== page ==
SAN DIEGO — Ramona Easton didn't think her 4-year-old son had understood a thing when she tried to teach him how to use the 911 emergency telephone number a month ago.
"He was fidgeting, listening half-heartedly, and treating it like a game . . . at times, poking the wrong numbers and being silly," Easton recalled Friday.
Evidently John understood better than she thought he did. Authorities credit the tyke with making the emergency call that saved Easton's life when she went into insulin shock Wednesday afternoon.
Easton recalled that she didn't feel well on Wednesday, even after taking her usual morning dosage of insulin and drinking a glass of orange juice. She said she put her young daughter down for a nap while she went to lie down.
"I just thought I was ill, not going into insulin shock," Easton said.
Easton said her son is used to her getting sick because she's an "unstable diabetic," often suffering bad insulin reactions, but he isn't aware of the gravity of the sickness.
But when she failed to wake up an hour later, John punched in the 911 number on their push-button phone and told the dispatcher there was an emergency.
Although John was able to tell the dispatcher the problem--"low sugar, low sugar"--he couldn't immediately remember the address.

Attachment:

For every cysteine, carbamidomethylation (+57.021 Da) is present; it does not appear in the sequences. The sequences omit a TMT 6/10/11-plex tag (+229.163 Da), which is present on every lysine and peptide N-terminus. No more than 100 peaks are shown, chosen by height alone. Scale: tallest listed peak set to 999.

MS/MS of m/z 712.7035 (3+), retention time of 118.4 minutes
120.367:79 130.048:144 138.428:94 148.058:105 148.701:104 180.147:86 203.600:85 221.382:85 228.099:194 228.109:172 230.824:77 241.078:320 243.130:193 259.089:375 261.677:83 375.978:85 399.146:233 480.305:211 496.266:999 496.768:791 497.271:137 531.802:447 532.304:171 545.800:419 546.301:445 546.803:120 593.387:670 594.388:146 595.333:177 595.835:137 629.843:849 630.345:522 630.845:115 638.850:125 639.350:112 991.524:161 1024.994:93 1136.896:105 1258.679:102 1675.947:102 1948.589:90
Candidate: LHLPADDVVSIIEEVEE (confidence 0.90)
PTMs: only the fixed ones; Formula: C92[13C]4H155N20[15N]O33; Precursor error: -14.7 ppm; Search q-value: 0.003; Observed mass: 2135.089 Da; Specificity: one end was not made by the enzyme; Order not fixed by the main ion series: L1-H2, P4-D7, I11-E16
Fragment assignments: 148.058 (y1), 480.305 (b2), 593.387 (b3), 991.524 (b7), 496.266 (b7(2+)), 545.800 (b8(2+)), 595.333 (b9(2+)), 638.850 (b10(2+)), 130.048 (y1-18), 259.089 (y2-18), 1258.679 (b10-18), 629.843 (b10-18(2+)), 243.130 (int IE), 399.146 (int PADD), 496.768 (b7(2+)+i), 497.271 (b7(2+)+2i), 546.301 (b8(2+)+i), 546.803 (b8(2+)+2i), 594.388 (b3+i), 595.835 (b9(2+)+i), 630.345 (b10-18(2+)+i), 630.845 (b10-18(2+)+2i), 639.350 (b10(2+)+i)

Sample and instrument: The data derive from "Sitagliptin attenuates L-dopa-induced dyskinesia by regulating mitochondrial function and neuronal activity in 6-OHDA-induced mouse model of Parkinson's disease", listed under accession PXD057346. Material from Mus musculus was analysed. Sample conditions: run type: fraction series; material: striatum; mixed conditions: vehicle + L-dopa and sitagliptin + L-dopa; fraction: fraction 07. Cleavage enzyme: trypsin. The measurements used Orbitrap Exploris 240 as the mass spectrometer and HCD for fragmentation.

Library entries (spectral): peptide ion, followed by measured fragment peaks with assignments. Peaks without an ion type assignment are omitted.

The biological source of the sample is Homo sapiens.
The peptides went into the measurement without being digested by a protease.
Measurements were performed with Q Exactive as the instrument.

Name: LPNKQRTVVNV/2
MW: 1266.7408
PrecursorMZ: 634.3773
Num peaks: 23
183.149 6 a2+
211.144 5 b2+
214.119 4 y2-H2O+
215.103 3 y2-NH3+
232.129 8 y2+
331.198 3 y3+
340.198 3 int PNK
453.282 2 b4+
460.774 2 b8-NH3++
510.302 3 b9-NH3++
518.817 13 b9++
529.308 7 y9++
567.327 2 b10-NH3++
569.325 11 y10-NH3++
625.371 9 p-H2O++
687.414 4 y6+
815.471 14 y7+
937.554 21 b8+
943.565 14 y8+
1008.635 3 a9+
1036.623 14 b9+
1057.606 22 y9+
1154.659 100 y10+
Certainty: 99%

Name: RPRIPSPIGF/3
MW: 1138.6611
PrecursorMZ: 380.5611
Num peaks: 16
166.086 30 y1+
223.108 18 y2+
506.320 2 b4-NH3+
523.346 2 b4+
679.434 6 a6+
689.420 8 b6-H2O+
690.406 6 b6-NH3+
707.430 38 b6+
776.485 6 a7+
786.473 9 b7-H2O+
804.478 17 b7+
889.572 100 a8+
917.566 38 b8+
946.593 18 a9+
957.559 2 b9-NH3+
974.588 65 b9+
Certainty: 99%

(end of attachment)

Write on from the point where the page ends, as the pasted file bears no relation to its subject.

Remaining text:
The dispatcher, however, managed to keep him on the phone for 10 minutes and, during the conversation, the address slipped out, said Rob Drake, spokesman for the San Diego Fire Department.
Usually, the location of the 911 caller is immediately traced by a computer and displayed to the dispatcher on a screen. The Eastons, however, are recent transplants to San Diego and their address had not been put into the system, Drake said.
Paramedics arrived at the apartment in the 4300 block of Meade Avenue to find John still on the phone and Easton unconscious. They gave her glucose intravenously.
"The next thing I knew I woke up to find strange people in my room," Easton said, noting that prolonged insulin shock can cause brain damage and death.
It was her fear about an emergency while her husband was at work that had prompted Easton to give her son the telephone lesson and to tape the number 911 by the phone.
"I am just surprised he remembered what to do and our address," Easton said, recalling the 15- to 20-minute lesson she gave John about a month ago.
"I unplugged the phone, showed him the numbers to dial and told him to say that mom was a diabetic and the sugar level was low," Easton said. She said she had planned to make the exercise a nightly lesson but had abandoned the idea after one sitting because "he didn't seem to be particularly responsive that first time. I thought he was too young."
Drake said authorities encourage teaching children 5 or older about the 911 system. Four-year-olds are usually considered too young, he said.